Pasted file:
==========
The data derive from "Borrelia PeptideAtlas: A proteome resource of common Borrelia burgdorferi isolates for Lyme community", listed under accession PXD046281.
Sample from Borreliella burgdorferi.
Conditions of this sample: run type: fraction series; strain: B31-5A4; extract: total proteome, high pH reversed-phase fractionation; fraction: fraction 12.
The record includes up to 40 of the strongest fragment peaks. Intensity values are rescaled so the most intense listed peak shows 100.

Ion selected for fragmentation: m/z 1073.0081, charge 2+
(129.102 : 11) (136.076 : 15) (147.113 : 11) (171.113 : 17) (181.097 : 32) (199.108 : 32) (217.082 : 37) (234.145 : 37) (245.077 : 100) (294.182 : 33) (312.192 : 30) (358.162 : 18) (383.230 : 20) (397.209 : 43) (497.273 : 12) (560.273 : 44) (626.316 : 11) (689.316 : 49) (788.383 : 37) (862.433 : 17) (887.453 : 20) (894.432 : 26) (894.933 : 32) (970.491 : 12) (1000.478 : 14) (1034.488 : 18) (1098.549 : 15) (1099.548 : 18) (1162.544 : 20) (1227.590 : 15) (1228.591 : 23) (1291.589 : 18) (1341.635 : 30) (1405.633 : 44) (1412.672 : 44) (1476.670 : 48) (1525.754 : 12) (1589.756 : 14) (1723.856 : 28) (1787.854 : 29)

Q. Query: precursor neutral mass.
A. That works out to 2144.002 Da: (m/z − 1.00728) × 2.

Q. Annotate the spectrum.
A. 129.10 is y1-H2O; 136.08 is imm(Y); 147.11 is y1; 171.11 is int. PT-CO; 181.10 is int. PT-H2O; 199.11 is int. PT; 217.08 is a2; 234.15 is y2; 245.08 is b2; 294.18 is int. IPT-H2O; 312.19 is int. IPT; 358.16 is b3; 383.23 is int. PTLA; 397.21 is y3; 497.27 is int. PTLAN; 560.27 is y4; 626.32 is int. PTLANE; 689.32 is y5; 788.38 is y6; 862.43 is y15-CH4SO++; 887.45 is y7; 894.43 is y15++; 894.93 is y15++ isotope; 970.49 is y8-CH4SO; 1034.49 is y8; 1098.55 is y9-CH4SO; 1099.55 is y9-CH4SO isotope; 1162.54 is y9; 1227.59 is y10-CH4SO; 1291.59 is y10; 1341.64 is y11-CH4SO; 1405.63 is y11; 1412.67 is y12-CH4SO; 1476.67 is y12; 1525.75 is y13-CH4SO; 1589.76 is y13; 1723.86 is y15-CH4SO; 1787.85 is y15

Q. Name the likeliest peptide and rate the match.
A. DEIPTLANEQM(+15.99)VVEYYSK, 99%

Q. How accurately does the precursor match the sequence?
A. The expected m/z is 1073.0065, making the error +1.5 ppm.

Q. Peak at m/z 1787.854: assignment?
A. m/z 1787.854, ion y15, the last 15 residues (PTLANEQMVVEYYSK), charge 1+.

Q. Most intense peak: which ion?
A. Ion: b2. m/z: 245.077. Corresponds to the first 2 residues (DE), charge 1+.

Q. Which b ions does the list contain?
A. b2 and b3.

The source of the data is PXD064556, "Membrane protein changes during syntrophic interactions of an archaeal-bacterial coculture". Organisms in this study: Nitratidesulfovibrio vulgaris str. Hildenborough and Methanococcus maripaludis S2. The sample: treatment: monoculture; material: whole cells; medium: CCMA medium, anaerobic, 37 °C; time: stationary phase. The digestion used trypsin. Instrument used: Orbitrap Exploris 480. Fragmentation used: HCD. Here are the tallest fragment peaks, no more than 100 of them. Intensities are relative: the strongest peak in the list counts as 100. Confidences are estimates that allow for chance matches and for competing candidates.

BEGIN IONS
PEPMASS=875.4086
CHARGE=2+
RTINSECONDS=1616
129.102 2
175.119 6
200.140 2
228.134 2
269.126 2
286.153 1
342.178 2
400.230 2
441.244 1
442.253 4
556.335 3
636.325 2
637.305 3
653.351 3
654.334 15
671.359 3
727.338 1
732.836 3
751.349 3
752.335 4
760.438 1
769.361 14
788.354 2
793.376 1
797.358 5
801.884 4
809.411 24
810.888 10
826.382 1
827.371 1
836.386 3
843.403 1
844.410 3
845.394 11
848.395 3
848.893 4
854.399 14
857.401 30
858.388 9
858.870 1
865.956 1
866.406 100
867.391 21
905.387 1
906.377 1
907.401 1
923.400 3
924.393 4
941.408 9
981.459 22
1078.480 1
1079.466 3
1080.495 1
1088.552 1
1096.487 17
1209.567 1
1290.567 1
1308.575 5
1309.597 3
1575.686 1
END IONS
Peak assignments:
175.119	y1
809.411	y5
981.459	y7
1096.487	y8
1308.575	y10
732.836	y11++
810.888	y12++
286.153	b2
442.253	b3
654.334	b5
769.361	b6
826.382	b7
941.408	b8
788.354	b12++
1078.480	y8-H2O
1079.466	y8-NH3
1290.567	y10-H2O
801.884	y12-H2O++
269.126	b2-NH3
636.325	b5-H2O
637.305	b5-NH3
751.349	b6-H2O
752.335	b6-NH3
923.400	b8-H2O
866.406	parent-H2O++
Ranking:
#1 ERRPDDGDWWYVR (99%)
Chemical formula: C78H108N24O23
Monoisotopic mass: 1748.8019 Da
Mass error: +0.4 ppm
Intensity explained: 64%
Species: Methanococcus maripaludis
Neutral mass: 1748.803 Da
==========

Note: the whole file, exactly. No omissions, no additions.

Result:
The data derive from "Borrelia PeptideAtlas: A proteome resource of common Borrelia burgdorferi isolates for Lyme community", listed under accession PXD046281.
Sample from Borreliella burgdorferi.
Conditions of this sample: run type: fraction series; strain: B31-5A4; extract: total proteome, high pH reversed-phase fractionation; fraction: fraction 12.
The record includes up to 40 of the strongest fragment peaks. Intensity values are rescaled so the most intense listed peak shows 100.

Ion selected for fragmentation: m/z 1073.0081, charge 2+
(129.102 : 11) (136.076 : 15) (147.113 : 11) (171.113 : 17) (181.097 : 32) (199.108 : 32) (217.082 : 37) (234.145 : 37) (245.077 : 100) (294.182 : 33) (312.192 : 30) (358.162 : 18) (383.230 : 20) (397.209 : 43) (497.273 : 12) (560.273 : 44) (626.316 : 11) (689.316 : 49) (788.383 : 37) (862.433 : 17) (887.453 : 20) (894.432 : 26) (894.933 : 32) (970.491 : 12) (1000.478 : 14) (1034.488 : 18) (1098.549 : 15) (1099.548 : 18) (1162.544 : 20) (1227.590 : 15) (1228.591 : 23) (1291.589 : 18) (1341.635 : 30) (1405.633 : 44) (1412.672 : 44) (1476.670 : 48) (1525.754 : 12) (1589.756 : 14) (1723.856 : 28) (1787.854 : 29)

Q. Query: precursor neutral mass.
A. That works out to 2144.002 Da: (m/z − 1.00728) × 2.

Q. Annotate the spectrum.
A. 129.10 is y1-H2O; 136.08 is imm(Y); 147.11 is y1; 171.11 is int. PT-CO; 181.10 is int. PT-H2O; 199.11 is int. PT; 217.08 is a2; 234.15 is y2; 245.08 is b2; 294.18 is int. IPT-H2O; 312.19 is int. IPT; 358.16 is b3; 383.23 is int. PTLA; 397.21 is y3; 497.27 is int. PTLAN; 560.27 is y4; 626.32 is int. PTLANE; 689.32 is y5; 788.38 is y6; 862.43 is y15-CH4SO++; 887.45 is y7; 894.43 is y15++; 894.93 is y15++ isotope; 970.49 is y8-CH4SO; 1034.49 is y8; 1098.55 is y9-CH4SO; 1099.55 is y9-CH4SO isotope; 1162.54 is y9; 1227.59 is y10-CH4SO; 1291.59 is y10; 1341.64 is y11-CH4SO; 1405.63 is y11; 1412.67 is y12-CH4SO; 1476.67 is y12; 1525.75 is y13-CH4SO; 1589.76 is y13; 1723.86 is y15-CH4SO; 1787.85 is y15

Q. Name the likeliest peptide and rate the match.
A. DEIPTLANEQM(+15.99)VVEYYSK, 99%

Q. How accurately does the precursor match the sequence?
A. The expected m/z is 1073.0065, making the error +1.5 ppm.

Q. Peak at m/z 1787.854: assignment?
A. m/z 1787.854, ion y15, the last 15 residues (PTLANEQMVVEYYSK), charge 1+.

Q. Most intense peak: which ion?
A. Ion: b2. m/z: 245.077. Corresponds to the first 2 residues (DE), charge 1+.

Q. Which b ions does the list contain?
A. b2 and b3.

The source of the data is PXD064556, "Membrane protein changes during syntrophic interactions of an archaeal-bacterial coculture". Organisms in this study: Nitratidesulfovibrio vulgaris str. Hildenborough and Methanococcus maripaludis S2. The sample: treatment: monoculture; material: whole cells; medium: CCMA medium, anaerobic, 37 °C; time: stationary phase. The digestion used trypsin. Instrument used: Orbitrap Exploris 480. Fragmentation used: HCD. Here are the tallest fragment peaks, no more than 100 of them. Intensities are relative: the strongest peak in the list counts as 100. Confidences are estimates that allow for chance matches and for competing candidates.

BEGIN IONS
PEPMASS=875.4086
CHARGE=2+
RTINSECONDS=1616
129.102 2
175.119 6
200.140 2
228.134 2
269.126 2
286.153 1
342.178 2
400.230 2
441.244 1
442.253 4
556.335 3
636.325 2
637.305 3
653.351 3
654.334 15
671.359 3
727.338 1
732.836 3
751.349 3
752.335 4
760.438 1
769.361 14
788.354 2
793.376 1
797.358 5
801.884 4
809.411 24
810.888 10
826.382 1
827.371 1
836.386 3
843.403 1
844.410 3
845.394 11
848.395 3
848.893 4
854.399 14
857.401 30
858.388 9
858.870 1
865.956 1
866.406 100
867.391 21
905.387 1
906.377 1
907.401 1
923.400 3
924.393 4
941.408 9
981.459 22
1078.480 1
1079.466 3
1080.495 1
1088.552 1
1096.487 17
1209.567 1
1290.567 1
1308.575 5
1309.597 3
1575.686 1
END IONS
Peak assignments:
175.119	y1
809.411	y5
981.459	y7
1096.487	y8
1308.575	y10
732.836	y11++
810.888	y12++
286.153	b2
442.253	b3
654.334	b5
769.361	b6
826.382	b7
941.408	b8
788.354	b12++
1078.480	y8-H2O
1079.466	y8-NH3
1290.567	y10-H2O
801.884	y12-H2O++
269.126	b2-NH3
636.325	b5-H2O
637.305	b5-NH3
751.349	b6-H2O
752.335	b6-NH3
923.400	b8-H2O
866.406	parent-H2O++
Ranking:
#1 ERRPDDGDWWYVR (99%)
Chemical formula: C78H108N24O23
Monoisotopic mass: 1748.8019 Da
Mass error: +0.4 ppm
Intensity explained: 64%
Species: Methanococcus maripaludis
Neutral mass: 1748.803 Da